Between the Guerrillas and the State

The Cocalero Movement, Citizenship, and Identity in the Colombian Amazon

Between the Guerrillas and the State

Book Pages: 328 Illustrations: 11 photographs, 8 tables, 8 maps, 4 figures Published: July 2011

Activism, Anthropology > Cultural Anthropology, Latin American Studies > Andes

Responding to pressure from the United States, the Colombian government in 1996 intensified aerial fumigation of coca plantations in the western Amazon region. This crackdown on illicit drug cultivation sparked an uprising among the region’s cocaleros, small-scale coca producers and harvest workers. More than 200,000 campesinos marched that summer to protest the heightened threat to their livelihoods. Between the Guerrillas and the State is an ethnographic analysis of the cocalero social movement that emerged from the uprising. María Clemencia Ramírez focuses on how the movement unfolded in the department (state) of Putumayo, which has long been subject to the de facto rule of guerrilla and paramilitary armies. The national government portrayed the area as uncivilized and disorderly and refused to see the coca growers as anything but criminals. Ramírez chronicles how the cocaleros demanded that the state recognize campesinos as citizens, provide basic services, and help them to transition from coca growing to legal and sustainable livelihoods.


“It is refreshing to read accounts of grassroots resistance to the bullying of national governments that regard citizens as obstacles…. This compelling book makes a valuable contribution to the study of social movements while providing a nuanced understanding of what is really at stake when politicians in countries such as Colombia uncritically accept the narratives and agenda mouthed incessantly by their northern paymasters.” — Latin American Review of Books

Between the Guerrillas and the State is...a rich and much-needed addition to our understanding of contemporary Colombia.”  — Robert Karl, Hispanic American Historical Review

Between the Guerrillas and the State constitutes an insightful reminder that the 'political world' is rich with local and cultural meanings that are usually ignored in debates about public policy.” — Ingrid Bolivar, EIAL

“In Between the Guerrillas and the State, Maria Clemencia Ramirez has written an excellent analytical description of the cocalero movement in the Putumayo province in the Colombian Amazon during the 1990s.” — Carmenza Gallo, Contemporary Sociology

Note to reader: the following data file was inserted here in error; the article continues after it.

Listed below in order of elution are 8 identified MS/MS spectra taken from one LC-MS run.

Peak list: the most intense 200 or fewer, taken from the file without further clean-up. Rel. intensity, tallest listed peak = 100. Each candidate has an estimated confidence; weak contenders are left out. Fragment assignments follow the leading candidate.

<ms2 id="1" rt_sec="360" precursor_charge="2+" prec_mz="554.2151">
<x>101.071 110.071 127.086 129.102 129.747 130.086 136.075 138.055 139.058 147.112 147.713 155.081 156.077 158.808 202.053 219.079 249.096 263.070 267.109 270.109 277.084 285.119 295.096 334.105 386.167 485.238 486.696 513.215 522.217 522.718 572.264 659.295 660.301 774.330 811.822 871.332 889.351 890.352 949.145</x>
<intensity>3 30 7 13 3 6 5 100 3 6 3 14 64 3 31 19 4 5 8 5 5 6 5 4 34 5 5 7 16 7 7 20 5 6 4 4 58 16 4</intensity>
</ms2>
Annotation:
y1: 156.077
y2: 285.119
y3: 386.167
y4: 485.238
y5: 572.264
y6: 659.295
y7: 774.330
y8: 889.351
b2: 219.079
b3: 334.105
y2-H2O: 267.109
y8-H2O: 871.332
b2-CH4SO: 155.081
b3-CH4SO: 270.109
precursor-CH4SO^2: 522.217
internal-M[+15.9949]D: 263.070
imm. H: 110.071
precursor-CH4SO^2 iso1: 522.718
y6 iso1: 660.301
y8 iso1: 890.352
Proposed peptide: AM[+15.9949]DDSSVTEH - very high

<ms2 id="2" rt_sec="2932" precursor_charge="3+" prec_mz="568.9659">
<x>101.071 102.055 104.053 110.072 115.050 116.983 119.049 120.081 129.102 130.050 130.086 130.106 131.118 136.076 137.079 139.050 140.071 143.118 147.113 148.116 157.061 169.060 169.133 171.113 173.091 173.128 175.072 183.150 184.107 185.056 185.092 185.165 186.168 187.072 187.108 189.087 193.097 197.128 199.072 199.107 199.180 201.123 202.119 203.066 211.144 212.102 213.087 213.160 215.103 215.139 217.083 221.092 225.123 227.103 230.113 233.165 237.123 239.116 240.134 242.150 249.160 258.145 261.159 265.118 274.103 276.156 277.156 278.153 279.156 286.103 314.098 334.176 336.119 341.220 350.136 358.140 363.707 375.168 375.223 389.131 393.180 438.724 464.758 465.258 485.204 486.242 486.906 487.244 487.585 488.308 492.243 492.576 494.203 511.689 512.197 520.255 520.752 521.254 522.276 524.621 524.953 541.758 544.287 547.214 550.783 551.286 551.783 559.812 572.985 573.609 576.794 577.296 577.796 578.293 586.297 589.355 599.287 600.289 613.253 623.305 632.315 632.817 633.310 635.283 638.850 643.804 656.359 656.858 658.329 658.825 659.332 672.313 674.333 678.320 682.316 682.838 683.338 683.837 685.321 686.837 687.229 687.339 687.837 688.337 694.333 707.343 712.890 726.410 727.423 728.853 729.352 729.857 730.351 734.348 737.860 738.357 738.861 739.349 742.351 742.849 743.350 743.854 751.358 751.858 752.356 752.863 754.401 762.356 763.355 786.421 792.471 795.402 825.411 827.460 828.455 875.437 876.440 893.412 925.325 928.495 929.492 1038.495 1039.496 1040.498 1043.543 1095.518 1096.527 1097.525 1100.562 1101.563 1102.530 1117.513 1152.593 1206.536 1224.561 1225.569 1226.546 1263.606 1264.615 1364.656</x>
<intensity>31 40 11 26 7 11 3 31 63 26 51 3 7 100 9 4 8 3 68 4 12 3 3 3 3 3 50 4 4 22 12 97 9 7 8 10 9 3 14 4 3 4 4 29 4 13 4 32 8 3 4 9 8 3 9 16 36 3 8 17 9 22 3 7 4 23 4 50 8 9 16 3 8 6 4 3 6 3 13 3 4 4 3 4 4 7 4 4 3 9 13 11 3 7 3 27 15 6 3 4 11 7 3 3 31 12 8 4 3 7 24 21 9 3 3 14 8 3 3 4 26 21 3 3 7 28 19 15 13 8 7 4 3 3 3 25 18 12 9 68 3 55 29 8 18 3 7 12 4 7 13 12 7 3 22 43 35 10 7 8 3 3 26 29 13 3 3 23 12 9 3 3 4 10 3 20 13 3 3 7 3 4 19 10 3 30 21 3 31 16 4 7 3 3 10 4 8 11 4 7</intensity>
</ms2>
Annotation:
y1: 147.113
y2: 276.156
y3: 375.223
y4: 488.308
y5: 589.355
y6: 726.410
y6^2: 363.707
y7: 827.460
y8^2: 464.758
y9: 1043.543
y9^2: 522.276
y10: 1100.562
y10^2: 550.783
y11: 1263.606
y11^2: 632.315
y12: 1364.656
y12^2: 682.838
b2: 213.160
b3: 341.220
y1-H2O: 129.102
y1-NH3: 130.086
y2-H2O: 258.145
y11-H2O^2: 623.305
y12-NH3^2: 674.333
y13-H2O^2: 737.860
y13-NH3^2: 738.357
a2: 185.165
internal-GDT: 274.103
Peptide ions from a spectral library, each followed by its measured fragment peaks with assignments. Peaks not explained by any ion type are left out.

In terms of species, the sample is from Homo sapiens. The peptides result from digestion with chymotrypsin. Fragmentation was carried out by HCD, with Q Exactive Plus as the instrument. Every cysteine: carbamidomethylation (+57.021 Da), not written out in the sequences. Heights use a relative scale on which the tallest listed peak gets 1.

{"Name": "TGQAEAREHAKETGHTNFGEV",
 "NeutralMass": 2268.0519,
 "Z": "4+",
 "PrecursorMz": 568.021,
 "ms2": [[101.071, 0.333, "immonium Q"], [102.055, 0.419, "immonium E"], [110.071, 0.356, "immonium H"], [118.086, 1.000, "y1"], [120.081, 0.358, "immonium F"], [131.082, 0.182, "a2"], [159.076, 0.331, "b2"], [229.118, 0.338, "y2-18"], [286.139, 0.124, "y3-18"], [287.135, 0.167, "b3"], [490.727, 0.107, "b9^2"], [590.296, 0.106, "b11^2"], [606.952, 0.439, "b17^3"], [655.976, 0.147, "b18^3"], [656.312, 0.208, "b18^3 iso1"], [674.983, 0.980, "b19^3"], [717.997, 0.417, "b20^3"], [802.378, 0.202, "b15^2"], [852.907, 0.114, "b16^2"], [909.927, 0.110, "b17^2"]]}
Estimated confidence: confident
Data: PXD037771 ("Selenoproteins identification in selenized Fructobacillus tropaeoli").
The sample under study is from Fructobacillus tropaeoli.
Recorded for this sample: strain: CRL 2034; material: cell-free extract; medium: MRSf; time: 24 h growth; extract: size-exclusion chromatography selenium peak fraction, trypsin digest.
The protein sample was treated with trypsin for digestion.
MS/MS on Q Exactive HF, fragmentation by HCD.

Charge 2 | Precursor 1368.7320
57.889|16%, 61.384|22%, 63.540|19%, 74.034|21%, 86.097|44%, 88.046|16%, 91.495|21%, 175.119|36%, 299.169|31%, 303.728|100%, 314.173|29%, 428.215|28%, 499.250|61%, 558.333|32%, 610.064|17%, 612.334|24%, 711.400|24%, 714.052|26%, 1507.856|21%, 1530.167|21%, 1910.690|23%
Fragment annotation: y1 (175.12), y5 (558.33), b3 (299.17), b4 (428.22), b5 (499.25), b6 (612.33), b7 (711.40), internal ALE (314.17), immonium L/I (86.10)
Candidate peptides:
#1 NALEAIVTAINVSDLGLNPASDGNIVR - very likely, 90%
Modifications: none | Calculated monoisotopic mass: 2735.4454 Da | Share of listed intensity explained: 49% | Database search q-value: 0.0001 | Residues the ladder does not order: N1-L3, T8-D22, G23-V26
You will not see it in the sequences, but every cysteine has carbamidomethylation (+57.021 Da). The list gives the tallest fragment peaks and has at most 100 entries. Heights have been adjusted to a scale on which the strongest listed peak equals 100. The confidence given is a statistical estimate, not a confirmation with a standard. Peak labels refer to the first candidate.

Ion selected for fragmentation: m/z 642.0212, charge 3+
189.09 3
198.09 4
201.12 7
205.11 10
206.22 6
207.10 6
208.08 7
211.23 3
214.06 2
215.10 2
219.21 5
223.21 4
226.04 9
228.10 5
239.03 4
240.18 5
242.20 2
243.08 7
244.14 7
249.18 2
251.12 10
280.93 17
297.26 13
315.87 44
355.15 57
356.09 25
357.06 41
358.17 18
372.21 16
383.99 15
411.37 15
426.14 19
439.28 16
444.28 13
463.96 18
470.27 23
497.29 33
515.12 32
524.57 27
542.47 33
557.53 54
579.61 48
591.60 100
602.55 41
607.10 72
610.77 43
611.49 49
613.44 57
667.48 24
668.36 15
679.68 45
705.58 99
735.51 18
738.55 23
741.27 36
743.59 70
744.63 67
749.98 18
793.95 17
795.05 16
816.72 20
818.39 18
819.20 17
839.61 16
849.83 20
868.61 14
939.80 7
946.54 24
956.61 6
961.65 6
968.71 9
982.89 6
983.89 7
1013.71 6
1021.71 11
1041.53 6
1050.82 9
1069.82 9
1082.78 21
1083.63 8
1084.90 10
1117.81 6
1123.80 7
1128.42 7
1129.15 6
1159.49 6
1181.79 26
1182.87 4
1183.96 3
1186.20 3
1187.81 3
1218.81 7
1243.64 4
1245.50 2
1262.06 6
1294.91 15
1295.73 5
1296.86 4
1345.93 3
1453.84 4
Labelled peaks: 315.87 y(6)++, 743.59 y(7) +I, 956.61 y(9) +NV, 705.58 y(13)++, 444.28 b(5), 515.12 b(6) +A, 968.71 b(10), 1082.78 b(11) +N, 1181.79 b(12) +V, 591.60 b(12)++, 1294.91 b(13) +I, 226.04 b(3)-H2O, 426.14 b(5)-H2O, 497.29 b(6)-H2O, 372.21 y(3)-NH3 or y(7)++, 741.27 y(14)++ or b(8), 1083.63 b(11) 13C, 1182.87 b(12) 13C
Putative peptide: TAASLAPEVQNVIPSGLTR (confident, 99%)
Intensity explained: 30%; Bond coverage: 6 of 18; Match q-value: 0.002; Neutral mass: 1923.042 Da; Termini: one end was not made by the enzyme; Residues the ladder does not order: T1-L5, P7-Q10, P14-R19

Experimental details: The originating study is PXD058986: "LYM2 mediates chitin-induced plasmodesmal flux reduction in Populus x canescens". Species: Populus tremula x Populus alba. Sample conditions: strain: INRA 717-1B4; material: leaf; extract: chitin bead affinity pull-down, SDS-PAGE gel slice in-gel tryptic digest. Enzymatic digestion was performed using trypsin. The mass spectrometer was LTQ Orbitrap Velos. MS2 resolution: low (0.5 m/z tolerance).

Between the Guerrillas and the State is a must-read for those hoping to make sense of the Colombian quagmire. One of that country’s most prominent anthropologists, María Clemencia Ramírez, has a keen ethnographic sensibility and a deep knowledge of the social dynamics of the Colombian Amazon. Her book opens a window onto the complexities of the Colombian conflict in a way that few English-language publications have.” — Joanne Rappaport, author of Intercultural Utopias

“A meticulous account of how coca growing plays out in the labyrinth of southern Colombia, this book, by a seasoned Colombian anthropologist, illuminates the plight of the peasant no less than the double-talk promulgated by the unwinnable War on Drugs.” — Michael Taussig, Class of 1933 Professor, Columbia University

“Brimming over with ethnographic and historical insights, this outstanding book speaks to central questions about social movements, violence, democratization, and the implementation of neoliberal policies in extremely poor regions. María Clemencia Ramírez looks at a grassroots social movement brought about by unlikely actors, rural farmers known as cocaleros, who grow and process coca (the main ingredient in cocaine) in order to survive. The cocaleros clamored for attention from a nearly absent state, which dismissed them, demonizing them as criminals. The irony is unmistakable, for the cocaleros’ claims-making deployed rhetorics coming straight out of neoliberal discourses that speak of citizen responsibility, participatory democracy, and self-actualization. Between the Guerrillas and the State is a brilliant study of neocolonialism at work in a very violent part of southern Colombia.” — Jean E. Jackson, co-editor of Indigenous Movements, Self-Representation, and the State in Latin America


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Author/Editor Bios Back to Top

María Clemencia Ramírez is a Senior Research Associate and a former Director (2005–2007) of the Colombian Institute of Anthropology and History in Bogotá.

Table of Contents Back to Top
Acknowledgments ix

Abbreviations xiii

Introduction 1

1. History of Colonization, Marginalization, and the State: Guerrillas, Drug Trafficking, and Paramilitarism in the Colombian Amazon 21

2. Coca and the War on Drugs in Putumayo: Illegality, Armed Conflict, and the Politics of Time and Space 54

3. Turning Civic Movements into a Social Movement: Antecedents of the Cocalero Social Movement 86

4. The Cocalero Social Movement: Stigmatization and the Politics of Recognition and Identity 110

5. Negotiations with the Central Government: Clashing Visions over the "Right to Have Rights" 134

6. Competing States or Competing Governments? An Analysis of Local State Formation in a Conflict-Ridden Zone 167

7. From Social to Political Leadership: Gaining Visibility as Civil Society in the Midst of Increased Armed Conflict 183

8. Plan Colombia and the Depoliticization of Citizenship in Putumayo 214

Epilogue 233

Appendixes 239

Notes 254

References 283

Index 297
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Paper ISBN: 978-0-8223-5015-6 / Cloth ISBN: 978-0-8223-5000-2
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